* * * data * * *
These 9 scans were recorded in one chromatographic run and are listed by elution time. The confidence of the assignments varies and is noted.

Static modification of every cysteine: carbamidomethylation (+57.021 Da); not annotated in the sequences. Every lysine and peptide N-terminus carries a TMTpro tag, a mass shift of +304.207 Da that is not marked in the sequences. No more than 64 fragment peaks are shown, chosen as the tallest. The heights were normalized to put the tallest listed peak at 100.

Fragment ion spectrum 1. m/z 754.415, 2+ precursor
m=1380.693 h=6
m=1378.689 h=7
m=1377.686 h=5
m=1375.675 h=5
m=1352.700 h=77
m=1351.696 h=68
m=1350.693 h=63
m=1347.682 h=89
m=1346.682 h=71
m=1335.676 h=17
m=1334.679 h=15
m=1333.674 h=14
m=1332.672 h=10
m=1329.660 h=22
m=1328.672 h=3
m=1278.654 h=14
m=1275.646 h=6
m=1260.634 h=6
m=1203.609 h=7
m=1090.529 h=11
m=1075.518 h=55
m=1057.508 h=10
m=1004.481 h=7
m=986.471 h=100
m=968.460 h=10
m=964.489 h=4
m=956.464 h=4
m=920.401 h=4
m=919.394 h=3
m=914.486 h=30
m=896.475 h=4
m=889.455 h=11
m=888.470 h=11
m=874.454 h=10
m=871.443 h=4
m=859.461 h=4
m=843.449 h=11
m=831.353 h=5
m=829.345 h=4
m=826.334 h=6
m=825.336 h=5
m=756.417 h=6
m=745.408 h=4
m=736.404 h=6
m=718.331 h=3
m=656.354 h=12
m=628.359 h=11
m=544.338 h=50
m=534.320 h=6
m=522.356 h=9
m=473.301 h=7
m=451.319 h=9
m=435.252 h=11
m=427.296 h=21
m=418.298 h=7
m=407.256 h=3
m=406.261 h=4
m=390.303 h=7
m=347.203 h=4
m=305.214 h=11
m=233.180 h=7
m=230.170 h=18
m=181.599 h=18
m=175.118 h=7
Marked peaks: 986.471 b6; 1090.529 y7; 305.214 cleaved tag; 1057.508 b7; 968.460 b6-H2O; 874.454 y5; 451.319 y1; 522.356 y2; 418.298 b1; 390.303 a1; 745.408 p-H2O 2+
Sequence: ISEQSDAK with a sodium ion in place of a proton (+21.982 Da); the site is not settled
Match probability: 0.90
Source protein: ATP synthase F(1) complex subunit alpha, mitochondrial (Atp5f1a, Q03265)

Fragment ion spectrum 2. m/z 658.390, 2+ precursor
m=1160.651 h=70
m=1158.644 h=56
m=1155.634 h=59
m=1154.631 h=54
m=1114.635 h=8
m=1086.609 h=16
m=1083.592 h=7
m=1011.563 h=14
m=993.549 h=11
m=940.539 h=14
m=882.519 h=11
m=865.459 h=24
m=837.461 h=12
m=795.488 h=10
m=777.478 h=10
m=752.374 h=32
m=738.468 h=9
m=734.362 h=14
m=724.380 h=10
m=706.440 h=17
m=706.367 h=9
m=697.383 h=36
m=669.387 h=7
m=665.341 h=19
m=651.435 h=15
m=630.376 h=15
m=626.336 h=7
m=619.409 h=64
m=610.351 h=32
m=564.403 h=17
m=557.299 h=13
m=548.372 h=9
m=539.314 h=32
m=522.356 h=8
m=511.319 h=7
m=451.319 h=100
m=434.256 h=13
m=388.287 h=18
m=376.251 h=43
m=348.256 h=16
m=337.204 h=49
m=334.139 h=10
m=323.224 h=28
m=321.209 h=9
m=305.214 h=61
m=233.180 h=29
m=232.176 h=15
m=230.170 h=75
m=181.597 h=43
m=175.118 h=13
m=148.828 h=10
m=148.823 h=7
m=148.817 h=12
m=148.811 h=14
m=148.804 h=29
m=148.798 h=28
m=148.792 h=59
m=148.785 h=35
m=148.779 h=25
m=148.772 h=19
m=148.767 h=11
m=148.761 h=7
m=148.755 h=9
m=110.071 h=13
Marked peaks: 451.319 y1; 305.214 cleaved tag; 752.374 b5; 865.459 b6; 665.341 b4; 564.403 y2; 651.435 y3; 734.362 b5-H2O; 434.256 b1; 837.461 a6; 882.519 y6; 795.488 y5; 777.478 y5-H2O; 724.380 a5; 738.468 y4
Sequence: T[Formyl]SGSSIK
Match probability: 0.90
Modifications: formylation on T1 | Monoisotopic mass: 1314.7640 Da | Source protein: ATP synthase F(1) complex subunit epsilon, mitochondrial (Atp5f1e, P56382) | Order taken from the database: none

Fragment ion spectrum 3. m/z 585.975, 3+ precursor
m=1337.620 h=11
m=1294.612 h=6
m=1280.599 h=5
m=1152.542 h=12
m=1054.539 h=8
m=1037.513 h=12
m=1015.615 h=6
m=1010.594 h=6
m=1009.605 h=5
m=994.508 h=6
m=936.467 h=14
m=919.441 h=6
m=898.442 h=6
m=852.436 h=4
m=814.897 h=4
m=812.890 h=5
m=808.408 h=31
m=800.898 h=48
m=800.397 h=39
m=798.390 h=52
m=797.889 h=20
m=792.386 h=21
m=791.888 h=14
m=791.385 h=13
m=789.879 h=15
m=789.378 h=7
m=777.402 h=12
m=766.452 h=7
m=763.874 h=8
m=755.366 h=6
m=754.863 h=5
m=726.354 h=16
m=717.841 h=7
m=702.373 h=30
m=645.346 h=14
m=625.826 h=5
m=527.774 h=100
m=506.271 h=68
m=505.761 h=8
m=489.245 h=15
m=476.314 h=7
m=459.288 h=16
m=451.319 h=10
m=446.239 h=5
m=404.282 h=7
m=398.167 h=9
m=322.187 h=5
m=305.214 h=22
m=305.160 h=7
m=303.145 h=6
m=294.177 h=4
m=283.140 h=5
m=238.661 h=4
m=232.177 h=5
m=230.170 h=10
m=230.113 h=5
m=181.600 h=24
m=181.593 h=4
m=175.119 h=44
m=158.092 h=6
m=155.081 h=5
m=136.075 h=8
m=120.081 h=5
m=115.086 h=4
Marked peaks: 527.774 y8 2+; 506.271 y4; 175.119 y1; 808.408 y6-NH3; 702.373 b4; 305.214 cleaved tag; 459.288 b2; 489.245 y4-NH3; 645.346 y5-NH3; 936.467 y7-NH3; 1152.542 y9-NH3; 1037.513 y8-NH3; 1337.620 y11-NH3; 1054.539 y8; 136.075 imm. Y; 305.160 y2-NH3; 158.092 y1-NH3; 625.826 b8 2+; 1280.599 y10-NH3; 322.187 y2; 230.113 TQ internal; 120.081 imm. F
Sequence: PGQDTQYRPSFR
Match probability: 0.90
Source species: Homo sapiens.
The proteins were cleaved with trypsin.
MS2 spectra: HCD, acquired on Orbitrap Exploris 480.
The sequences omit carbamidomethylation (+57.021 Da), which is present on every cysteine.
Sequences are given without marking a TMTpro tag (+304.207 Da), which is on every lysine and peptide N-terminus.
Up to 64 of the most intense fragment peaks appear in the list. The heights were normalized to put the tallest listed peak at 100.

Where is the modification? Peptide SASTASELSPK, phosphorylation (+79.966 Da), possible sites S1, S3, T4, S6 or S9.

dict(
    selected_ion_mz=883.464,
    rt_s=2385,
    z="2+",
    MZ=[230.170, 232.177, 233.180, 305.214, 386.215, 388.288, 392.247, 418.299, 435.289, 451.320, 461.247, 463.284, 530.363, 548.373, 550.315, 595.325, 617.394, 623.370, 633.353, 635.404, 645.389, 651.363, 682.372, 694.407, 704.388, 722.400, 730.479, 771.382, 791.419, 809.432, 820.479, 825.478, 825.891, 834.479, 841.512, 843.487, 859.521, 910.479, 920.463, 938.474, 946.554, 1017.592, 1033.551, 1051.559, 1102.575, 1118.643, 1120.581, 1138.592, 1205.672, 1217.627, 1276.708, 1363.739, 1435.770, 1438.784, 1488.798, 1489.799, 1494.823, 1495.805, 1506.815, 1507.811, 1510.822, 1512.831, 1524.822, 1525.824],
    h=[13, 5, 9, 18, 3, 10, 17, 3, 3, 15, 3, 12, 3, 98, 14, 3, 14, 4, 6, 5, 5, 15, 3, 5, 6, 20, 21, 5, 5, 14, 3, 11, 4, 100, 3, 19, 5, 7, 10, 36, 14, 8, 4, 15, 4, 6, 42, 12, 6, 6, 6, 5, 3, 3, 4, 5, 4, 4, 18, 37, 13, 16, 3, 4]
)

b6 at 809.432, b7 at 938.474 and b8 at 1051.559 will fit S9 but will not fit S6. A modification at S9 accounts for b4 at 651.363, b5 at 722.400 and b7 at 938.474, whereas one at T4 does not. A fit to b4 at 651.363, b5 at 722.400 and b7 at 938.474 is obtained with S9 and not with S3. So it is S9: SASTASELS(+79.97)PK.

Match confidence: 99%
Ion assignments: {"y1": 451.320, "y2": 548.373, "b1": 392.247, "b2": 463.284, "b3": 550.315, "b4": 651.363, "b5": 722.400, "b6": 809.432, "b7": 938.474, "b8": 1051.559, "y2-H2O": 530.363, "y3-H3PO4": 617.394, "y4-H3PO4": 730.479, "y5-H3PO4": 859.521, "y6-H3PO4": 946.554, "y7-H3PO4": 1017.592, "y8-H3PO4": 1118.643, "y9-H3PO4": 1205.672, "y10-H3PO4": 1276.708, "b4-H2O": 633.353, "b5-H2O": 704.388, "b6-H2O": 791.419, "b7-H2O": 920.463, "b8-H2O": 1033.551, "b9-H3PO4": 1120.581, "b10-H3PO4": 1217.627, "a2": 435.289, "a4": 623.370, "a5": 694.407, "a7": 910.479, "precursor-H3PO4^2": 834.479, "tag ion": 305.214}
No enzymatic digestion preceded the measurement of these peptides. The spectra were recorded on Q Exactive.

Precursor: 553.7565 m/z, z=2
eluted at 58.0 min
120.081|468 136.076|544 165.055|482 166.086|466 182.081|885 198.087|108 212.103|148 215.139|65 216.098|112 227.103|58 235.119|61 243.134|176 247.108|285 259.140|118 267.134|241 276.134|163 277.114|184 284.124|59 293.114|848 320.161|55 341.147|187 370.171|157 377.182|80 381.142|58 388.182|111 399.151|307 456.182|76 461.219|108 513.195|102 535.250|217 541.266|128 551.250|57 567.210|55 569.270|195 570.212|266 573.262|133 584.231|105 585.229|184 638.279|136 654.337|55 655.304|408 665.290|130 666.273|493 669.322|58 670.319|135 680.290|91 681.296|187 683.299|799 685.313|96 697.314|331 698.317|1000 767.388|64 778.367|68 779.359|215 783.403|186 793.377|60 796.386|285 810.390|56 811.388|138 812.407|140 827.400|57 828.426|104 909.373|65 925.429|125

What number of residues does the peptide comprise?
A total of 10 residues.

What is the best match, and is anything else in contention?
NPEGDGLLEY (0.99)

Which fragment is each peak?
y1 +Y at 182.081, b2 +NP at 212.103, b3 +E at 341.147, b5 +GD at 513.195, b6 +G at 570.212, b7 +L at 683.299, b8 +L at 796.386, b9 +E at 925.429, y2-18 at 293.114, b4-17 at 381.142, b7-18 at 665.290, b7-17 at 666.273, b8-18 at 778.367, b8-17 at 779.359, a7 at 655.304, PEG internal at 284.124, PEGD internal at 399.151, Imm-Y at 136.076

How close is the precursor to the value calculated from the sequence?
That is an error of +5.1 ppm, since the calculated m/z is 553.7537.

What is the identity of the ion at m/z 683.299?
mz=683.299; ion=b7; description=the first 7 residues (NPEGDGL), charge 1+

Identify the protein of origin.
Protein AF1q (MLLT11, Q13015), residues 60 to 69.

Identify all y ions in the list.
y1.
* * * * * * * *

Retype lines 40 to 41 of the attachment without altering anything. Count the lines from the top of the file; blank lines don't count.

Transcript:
m=843.449 h=11
m=831.353 h=5